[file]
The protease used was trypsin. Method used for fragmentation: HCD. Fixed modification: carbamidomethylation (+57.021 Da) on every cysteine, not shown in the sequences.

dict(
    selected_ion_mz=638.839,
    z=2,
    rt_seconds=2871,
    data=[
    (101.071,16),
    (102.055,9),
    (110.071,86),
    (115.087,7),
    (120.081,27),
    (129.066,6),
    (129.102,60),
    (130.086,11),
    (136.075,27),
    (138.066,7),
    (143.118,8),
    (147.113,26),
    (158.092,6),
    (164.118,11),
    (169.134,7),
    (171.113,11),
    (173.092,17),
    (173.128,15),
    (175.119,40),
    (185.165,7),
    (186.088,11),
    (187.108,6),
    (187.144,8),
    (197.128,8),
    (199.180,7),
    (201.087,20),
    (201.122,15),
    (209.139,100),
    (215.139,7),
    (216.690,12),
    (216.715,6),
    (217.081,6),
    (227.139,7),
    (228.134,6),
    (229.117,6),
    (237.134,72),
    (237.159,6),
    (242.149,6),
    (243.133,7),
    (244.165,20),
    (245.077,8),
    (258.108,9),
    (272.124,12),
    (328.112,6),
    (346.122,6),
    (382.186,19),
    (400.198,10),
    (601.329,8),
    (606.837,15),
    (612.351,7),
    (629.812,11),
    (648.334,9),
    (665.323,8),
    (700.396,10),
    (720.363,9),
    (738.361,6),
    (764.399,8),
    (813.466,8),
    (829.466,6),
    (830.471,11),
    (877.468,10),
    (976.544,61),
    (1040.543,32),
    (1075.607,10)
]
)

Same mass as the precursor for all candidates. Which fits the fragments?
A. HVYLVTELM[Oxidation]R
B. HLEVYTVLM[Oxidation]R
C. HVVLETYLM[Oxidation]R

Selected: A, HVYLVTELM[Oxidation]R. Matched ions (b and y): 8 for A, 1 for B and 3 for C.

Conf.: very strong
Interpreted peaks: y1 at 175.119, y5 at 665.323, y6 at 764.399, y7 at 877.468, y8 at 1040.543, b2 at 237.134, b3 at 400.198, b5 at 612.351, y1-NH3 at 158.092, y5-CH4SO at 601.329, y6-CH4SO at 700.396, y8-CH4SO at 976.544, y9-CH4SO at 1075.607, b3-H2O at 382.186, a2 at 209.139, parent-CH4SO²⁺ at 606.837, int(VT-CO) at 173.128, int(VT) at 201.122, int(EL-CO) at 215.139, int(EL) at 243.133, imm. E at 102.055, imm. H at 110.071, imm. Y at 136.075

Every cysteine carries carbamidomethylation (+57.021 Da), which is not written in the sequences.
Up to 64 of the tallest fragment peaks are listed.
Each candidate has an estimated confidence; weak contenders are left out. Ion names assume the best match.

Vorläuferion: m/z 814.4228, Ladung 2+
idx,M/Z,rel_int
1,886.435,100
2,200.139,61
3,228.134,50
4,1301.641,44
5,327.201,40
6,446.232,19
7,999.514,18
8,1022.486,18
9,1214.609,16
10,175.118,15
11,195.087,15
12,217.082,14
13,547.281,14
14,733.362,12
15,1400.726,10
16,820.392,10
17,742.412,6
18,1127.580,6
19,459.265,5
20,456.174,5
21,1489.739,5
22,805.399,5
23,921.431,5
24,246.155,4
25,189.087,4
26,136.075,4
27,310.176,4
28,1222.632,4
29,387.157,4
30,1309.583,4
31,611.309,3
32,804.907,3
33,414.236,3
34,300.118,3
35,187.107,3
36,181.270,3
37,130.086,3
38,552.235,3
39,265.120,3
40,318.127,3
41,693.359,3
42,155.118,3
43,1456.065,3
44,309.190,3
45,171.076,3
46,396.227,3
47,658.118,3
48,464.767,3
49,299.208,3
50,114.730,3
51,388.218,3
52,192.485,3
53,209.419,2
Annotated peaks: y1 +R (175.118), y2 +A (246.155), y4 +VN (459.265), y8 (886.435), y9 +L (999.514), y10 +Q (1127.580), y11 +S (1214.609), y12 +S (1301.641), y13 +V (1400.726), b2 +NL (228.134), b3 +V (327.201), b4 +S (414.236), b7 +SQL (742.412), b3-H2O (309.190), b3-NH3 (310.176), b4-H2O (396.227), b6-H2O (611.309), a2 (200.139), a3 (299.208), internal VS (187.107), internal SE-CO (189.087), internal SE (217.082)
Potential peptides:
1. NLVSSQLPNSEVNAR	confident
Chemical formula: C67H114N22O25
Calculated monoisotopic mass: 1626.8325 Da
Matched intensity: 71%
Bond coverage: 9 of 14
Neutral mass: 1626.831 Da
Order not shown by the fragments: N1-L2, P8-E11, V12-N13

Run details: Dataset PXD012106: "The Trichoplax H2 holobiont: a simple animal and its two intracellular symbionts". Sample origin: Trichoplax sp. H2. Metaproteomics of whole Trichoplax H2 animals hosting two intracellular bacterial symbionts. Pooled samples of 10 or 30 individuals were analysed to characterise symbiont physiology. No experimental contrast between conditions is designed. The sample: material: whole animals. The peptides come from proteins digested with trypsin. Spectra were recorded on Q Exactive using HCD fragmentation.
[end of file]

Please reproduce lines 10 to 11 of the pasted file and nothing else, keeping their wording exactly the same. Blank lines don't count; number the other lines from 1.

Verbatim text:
    (115.087,7),
    (120.081,27),